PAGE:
> was wished for in a different thread here...)
>
>  It sounds like a great bit of work to move forward too - I'll be the first
>> to sound in that the current implementation could use improvement, and your
>> implementation sounds great in prose. Would be nice to skim the code though.
>>
>>  We're preparing a patch - should be ready soon.
>
>  Many of the things that it would be nice to do (perhaps add span support
>> to the standard syntax with an on/off toggle?, etc) is very difficult to
>> build on the current architecture. What you describe indicates these type of
>> things might becomes easier than they are today.
>>
>>  Yes, all these things should be much easier to add compared to the old
> QP.
>
>  My vote for contrib would depend on the state of the code - if it passes
>> all the tests and is truly back compat, and is not crazy slower, I don't see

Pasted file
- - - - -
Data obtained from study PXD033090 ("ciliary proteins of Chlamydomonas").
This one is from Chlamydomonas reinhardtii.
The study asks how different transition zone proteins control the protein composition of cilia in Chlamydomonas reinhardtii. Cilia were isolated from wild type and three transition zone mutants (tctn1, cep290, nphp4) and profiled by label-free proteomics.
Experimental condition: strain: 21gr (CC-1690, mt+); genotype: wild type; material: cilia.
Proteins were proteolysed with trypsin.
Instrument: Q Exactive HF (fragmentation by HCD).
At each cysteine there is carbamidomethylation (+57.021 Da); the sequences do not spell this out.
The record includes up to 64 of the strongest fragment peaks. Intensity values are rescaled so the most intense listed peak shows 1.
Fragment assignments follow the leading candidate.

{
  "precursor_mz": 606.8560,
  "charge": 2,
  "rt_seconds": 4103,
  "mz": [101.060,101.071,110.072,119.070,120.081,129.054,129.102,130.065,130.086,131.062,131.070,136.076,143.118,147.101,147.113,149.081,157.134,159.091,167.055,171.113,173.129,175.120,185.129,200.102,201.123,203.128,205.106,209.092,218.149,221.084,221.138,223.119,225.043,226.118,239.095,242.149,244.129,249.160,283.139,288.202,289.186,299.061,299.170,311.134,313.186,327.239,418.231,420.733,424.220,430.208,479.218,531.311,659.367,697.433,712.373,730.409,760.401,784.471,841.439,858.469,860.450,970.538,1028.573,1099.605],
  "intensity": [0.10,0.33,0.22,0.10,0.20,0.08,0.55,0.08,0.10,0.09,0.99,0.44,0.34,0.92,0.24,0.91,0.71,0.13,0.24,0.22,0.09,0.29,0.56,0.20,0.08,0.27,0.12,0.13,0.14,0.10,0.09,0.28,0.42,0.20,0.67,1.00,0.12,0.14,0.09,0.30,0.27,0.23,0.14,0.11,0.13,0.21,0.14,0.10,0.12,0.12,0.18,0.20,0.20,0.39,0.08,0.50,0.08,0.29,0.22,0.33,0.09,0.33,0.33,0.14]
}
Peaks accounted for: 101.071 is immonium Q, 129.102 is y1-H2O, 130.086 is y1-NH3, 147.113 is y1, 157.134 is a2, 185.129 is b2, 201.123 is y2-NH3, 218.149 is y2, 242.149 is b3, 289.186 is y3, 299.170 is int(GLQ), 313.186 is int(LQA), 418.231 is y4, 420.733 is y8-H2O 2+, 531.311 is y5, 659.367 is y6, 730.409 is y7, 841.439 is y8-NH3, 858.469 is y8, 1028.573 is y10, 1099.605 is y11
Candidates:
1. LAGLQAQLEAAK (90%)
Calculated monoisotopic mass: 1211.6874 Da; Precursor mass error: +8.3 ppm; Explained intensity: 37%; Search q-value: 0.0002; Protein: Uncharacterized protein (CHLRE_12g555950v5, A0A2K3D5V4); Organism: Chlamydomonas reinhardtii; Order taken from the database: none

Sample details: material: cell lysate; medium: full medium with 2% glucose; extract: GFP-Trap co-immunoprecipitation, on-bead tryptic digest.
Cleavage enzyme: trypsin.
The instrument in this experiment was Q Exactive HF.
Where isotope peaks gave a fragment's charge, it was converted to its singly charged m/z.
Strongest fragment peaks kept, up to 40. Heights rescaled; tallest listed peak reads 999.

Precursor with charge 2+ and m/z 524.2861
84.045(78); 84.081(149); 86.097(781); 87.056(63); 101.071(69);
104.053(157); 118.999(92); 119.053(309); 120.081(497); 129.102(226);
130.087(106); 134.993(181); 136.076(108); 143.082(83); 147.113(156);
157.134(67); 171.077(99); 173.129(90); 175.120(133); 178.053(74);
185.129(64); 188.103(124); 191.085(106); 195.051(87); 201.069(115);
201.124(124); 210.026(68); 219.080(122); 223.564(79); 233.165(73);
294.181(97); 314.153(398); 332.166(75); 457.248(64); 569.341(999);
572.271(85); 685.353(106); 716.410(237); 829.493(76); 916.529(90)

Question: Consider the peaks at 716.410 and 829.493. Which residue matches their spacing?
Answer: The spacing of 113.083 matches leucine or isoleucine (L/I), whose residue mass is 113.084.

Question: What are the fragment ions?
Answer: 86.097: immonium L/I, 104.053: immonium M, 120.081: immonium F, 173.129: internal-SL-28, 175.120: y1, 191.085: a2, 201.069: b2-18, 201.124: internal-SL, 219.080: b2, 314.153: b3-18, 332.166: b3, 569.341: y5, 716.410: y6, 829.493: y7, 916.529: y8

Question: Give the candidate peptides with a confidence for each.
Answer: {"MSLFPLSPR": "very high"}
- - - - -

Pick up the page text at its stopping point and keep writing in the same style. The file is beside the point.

>> why we don't move it in right away depending on confidence levels. That
>> would ensure use and attention that contrib often misses. The old parser
>> could hang around in deprecation.
>>
> I think we can postpone this decision until we have submitted the code and
> gotten some feedback. I personally think this is pretty solid code with good
> unit tests and documentation. So I'd also be fine with adding it to the
> core.
>
>
>
>> - Mark
>>
>> Michael Busch wrote:
>>
>>> Hello,
>>>
>>> in my team at IBM we have used a different query parser than Lucene's in
>>> our products for quite a while. Recently we spent a significant amount
>>> of time in refactoring the code and designing a very generic
>>> architecture, so that this query parser can be easily used for different
>>> products with varying query syntaxes.
>>>
>>> This work was originally driven by Andreas Neumann (who, however, left
>>> our team); most of the code was written by Luis Alves, who has been a
>>> bit active in Lucene in the past, and Adriano Campos, who joined our
>>> team at IBM half a year ago. Adriano is Apache committer and PMC member
>>> on the Tuscany project and getting familiar with Lucene now too.
>>>